Thursday, November 15, 2012

A Precocious Teenager's Perspective


Who:  

I interviewed Ajay Dave, my younger brother. He is a fifteen-year old high school freshman who lives with me and our mother in Coppell, Texas. Along with school, he plays football (for his one of his school’s teams) and is heavily involved in activities at his local Hindu temple. Ajay is a firm believer in the principles of BAPS Hinduism.


Survey Responses: 

1. B
2. B
3. B
4. A
5. A
6. A
7. B
8. B
9. A
10. B
11.B
12. B
13.A
14. A
15. B
16. A
17. B
18. B
19. B
20. A
21. C
22. A 
23.A
24. 13-17
25. not much 


Analysis of Survey Response:

Ajay’s responses to the survey are difficult to categorize. This could be due to many reasons: inconsistencies in his thinking and worldview, flawed questions, or other reasons.
There were a couple of interesting inconsistencies with his survey response. First, all of Ajay’s answers concerning the experience machine, except for one, indicate that he values contact with reality. The lone exception is that Ajay would “plug in” to an experience machine in the case of the Antarctic trip. When asked about this discrepancy, and informed that the “experience machine” questions concern how much the interviewee values contact with reality, Ajay said that he “values reality when it matters, not on a vacation for fun.” In light of the various “experience machine” questions and their respective answers, Ajay’s view is a reasonable one.
The other inconsistency occurred in regards to Angela and the questions that test Hurka’s views concerning errors in knowing one’s place. Though Ajay feels that it is appropriate to lower the dosage of pain killer so that Angela would stop thinking that she is on Mars, he does not feel that the further reduction in pain-killers is worth it. (The second reduction would shift Angela from being at a loss as to her whereabouts to knowledge of them.)  When pressed about this point, Ajay said that in the case of the further reduction, the doctors’ input could inform Angela as to her whereabouts. Ajay feels that this could be done instead of using a reduction in pain-killer dosage. Upon hearing this defense of his answers, I looked again at the relevant survey questions (numbers nine and ten), and saw that number ten (about the second reduction) does not explicitly preclude the possibility that Angela’s doctors (or others) might help her. Though this is also true of number nine (concerning the first reduction), it is reasonable in that question’s circumstances to assume that others’ input might be useless because Angela is suffering from a delusion. I find Ajay’s view to be reasonable, and also feel that these two questions might be bettered.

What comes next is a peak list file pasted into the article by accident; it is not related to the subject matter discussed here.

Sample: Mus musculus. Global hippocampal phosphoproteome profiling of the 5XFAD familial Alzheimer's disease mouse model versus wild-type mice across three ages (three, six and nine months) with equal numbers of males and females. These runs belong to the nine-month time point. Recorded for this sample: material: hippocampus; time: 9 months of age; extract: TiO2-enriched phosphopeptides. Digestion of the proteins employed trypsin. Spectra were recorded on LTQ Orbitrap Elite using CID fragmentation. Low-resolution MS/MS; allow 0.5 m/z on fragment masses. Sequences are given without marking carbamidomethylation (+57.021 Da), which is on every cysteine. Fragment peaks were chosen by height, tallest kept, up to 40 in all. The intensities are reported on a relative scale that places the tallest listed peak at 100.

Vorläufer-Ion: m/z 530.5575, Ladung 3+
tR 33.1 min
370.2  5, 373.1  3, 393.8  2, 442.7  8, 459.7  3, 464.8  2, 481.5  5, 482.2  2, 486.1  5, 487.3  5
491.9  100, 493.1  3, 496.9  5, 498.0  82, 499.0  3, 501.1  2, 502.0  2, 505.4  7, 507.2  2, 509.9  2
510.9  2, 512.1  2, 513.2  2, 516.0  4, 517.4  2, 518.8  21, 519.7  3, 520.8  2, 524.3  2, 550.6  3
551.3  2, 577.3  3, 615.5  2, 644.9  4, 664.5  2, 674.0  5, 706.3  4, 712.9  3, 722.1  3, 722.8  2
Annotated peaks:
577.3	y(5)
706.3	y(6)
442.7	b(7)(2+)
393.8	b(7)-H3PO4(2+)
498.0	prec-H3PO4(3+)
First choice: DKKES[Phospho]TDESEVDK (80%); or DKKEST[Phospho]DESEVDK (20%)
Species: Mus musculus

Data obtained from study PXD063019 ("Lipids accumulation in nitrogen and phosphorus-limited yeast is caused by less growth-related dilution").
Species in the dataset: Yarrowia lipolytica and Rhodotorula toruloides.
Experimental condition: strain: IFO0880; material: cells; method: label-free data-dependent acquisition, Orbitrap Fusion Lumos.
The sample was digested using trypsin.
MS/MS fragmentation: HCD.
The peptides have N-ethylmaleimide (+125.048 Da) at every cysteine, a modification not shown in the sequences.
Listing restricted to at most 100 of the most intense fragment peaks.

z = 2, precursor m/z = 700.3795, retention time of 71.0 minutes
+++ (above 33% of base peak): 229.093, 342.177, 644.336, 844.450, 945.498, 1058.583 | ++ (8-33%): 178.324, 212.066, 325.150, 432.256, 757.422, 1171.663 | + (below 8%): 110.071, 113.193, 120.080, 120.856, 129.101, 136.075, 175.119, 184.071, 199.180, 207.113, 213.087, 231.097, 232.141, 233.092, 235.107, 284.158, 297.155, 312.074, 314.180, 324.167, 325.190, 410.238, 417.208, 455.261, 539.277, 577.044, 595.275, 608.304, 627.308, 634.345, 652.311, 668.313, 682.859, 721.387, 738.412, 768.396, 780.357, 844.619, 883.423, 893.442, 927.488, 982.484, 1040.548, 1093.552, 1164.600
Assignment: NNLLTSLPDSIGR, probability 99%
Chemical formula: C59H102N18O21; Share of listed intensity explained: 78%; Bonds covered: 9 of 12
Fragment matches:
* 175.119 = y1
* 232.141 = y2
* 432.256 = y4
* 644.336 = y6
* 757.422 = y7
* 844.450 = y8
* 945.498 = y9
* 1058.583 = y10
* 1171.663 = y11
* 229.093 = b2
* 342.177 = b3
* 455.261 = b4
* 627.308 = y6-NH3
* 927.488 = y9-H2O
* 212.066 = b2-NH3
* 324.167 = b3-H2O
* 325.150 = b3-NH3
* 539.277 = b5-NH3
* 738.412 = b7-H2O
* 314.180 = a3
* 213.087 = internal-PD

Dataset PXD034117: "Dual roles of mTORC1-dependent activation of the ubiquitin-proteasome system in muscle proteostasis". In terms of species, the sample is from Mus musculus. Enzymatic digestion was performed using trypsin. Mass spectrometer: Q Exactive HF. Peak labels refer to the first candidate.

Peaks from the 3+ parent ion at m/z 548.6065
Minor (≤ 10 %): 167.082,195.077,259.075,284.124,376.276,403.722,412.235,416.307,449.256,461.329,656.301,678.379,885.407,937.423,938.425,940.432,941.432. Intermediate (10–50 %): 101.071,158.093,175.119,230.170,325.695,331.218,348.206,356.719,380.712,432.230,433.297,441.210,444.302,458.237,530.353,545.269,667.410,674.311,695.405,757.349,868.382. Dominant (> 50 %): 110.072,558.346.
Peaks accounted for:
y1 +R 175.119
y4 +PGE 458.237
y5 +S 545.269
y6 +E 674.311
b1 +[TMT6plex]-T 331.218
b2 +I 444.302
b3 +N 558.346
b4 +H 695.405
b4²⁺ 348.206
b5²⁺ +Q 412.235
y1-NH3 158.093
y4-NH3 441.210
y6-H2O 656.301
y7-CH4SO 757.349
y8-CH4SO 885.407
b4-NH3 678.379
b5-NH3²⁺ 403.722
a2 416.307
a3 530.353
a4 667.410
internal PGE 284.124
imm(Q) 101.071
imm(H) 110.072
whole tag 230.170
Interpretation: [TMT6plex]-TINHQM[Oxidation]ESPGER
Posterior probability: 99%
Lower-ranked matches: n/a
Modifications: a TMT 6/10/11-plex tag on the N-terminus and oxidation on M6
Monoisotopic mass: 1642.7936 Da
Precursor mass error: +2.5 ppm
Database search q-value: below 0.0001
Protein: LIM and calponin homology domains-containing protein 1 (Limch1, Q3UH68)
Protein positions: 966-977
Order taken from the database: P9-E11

In-depth Analysis:

I chose to interview my brother because of his deep religious commitment, which I do not share. Therefore, my non-survey questions concerned religion, belief in God, and how both affect his views of a good life and a meaningful life. At no point did I inform him as to why he was chosen, as I thought this might bias his answers.
I first asked Ajay how he would define a good life. He said that it is “a life that makes you happy but is morally right so that others around you are happy.” I noted that he did not mention either God or religion in his response. I next asked him about what constitutes a meaningful life. His first response was that it is one that “makes you feel fulfilled.” When I pressed him about this tautology, he elaborated and said that a meaningful life would involve success, “[helping] other people,” and “[doing] things that make them happy.” When I asked him if one can have a good life without believing in God, he answered affirmatively. Given his values, this surprised me very much. When I asked him whether one can have a meaningful life without believing in God, he said “No.” Though he didn’t mention God in his original description of a meaningful life, I think that this was mere oversight on his part. I continued and asked him about how belief in God changes a person and his life. Ajay said that it can make a person feel happy, protected, and satisfied, help him achieve his goals, and cause him to help other people. He added that it makes tough situations easier to deal with.
I think Ajay’s views on how belief in God adds to a person’s life resemble Layard’s conception of religious belief. Layard categorizes religion as a personal value, and my brother thinks along similar lines. Unlike Tolstoy, my brother did not mention meaninglessness as caused by death. Nor did he mention how belief in a true God can connect one to the infinite, which was essential to Tolstoy and his views. 
Though I did not ask Ajay any questions arising from Wolf's perspective, I do think that his views fit, in some sense, into Wolf's framework for having meaning in life. Ajay yearns for both God and religious experience, and fulfills Wolf's criteria in that he has a positive subjective experience relating to something (the redemption of his soul) that is objectively worthwhile.

 

Tuesday, November 13, 2012

Perspective from Chinese


Interview Report
GuangZeng
Philosophy – the meaning of life
Nov.13th, 2012
Who:
     My interviewee is JinZhang. Jin is 35 years old Chinese man. He spent most of his life living in the north part of China and then he move to the south. Now he is a CEO of a marketing company in Shenzhen, the most fast developed city in southern China. He know a lot about eastern philosophy and he loves to think about philosophic questions in his leisure time. However, he is not a professional philosopher. I hope Jin’s unique culture background can provide a difference perspective to our philosophic issues, and also helps us to have a more comprehensive understanding towards our topics.

Survey result: